Even before television personality Rick Mercer went into the corn in 2008, I was a fan of the Thamesville Maize.
And why not? A 10-acre maze, one that changes every year, should entice folks with a curious nature; ones who want to explore and solve puzzles.
And shoot corn cannons.
My sister-in-law and I took our kids a couple of years ago and we had a blast. My plan to tackle the maze was to always turn left – that way you’d never double back and never get lost. But instead, we let the kids lead, something Ingrid Dieleman, one of the Thamesville Maize owners, said was smart.
“Kids are not as directionally challenged as adults. They just go, where we kind of put things in our way,” she said. “When we have field trips in there, some of those kids just boogie and they’re out.”
We didn’t exactly “boogie,” but we certainly made good time, and had lots of laughs when we got turned around.
I’m thinking it would be fun to go back into the corn this year.
The Maize opened on the weekend, and will be in operation until Oct. 27. This year’s pattern highlights the Battle of the Thames, appropriate, considering we’re in the middle of bicentennial celebrations of the War of 1812, the 200th anniversary marking the Battle of the Thames is Oct. 5 of this year, and the Maize is in a field that’s only a few kilometres from the battleground.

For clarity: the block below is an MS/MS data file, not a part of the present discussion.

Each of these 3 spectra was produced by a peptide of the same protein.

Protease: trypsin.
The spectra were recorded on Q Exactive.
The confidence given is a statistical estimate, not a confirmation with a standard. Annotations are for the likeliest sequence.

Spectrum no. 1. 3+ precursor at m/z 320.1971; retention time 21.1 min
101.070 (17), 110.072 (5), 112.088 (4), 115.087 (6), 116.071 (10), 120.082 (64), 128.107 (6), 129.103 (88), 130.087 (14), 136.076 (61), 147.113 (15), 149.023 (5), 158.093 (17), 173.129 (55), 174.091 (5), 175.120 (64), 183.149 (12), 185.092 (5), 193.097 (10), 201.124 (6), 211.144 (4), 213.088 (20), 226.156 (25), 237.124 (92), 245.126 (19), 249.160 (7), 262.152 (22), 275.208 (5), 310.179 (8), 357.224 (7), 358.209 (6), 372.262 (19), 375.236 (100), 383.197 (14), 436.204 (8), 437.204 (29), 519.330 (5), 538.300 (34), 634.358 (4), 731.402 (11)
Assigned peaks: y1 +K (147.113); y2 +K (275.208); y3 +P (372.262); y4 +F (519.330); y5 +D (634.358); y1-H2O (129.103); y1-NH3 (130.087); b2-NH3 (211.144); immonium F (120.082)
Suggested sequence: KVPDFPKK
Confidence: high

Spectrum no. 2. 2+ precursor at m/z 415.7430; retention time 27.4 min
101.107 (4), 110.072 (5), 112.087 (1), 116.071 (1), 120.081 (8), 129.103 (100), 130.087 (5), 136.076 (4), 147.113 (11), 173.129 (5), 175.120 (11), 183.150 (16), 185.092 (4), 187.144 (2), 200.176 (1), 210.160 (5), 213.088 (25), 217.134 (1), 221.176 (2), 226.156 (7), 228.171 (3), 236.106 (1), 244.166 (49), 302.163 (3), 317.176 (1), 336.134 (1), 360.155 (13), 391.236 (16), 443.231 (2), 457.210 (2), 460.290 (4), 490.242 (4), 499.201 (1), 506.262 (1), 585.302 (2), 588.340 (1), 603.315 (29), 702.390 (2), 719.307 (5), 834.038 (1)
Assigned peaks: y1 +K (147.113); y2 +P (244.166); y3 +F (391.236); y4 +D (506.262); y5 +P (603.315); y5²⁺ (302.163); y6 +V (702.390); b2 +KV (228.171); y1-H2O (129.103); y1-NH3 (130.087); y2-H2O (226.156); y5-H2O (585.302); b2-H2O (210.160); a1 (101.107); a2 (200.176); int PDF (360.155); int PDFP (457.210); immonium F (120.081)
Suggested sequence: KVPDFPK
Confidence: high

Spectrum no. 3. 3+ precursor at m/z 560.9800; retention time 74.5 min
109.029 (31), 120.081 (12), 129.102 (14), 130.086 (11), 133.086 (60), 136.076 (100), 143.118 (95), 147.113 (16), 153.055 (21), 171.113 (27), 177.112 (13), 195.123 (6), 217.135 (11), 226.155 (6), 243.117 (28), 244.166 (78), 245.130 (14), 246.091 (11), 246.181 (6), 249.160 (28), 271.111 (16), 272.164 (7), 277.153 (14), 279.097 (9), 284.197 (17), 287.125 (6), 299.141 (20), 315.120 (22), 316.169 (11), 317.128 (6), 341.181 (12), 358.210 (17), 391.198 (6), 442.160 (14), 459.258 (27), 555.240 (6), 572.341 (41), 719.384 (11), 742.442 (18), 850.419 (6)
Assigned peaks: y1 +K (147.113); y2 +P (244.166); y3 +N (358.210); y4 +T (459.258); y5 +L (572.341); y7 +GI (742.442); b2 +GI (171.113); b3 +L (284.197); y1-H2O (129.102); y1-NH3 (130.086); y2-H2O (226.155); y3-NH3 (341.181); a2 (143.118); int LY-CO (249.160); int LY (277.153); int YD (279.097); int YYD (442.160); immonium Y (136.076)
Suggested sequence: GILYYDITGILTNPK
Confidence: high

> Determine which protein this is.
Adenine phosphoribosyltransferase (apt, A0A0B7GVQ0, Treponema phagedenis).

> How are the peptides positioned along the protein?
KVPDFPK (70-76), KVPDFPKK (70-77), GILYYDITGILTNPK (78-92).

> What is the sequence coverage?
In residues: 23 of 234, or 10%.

“It looks really good. It was a really, really difficult cut. We were concerned about the face,” Dieleman said of the huge image of Tecumseh.
Despite all the unsettled weather this summer across Chatham-Kent, the corn for the maze is 10-feet tall, she said, ready for visitors.
Dieleman said the 10 acres is one big puzzle. But she added the maze is set up to allow people the option of just doing half the field, something most people ultimately do.
One reason is there are other attractions on the property. When we went, I immediately fell in love with the corn cannon – where you use compressed air to launch a corncob at targets downrange. My nephew was hooked too.
But that’s just one of the other items to check out on site. Dieleman said there’s a new treat on hand, the Jumbo Jumper
She said the attraction is 35-feet-by-68-feet.
And with the Dielemans, it has become an end-of-day treat.
“It’s a hoot. We jump every night,” she said. “It’s a huge air-filled pillow and people jump on it. It’s a riot.”
That great attitude is a big reason why the Thamesville Maize is enjoying its 13th year.
• Bruce Corcoran is the editor of The Chatham Voice. Contact the writer at firstname.lastname@example.org.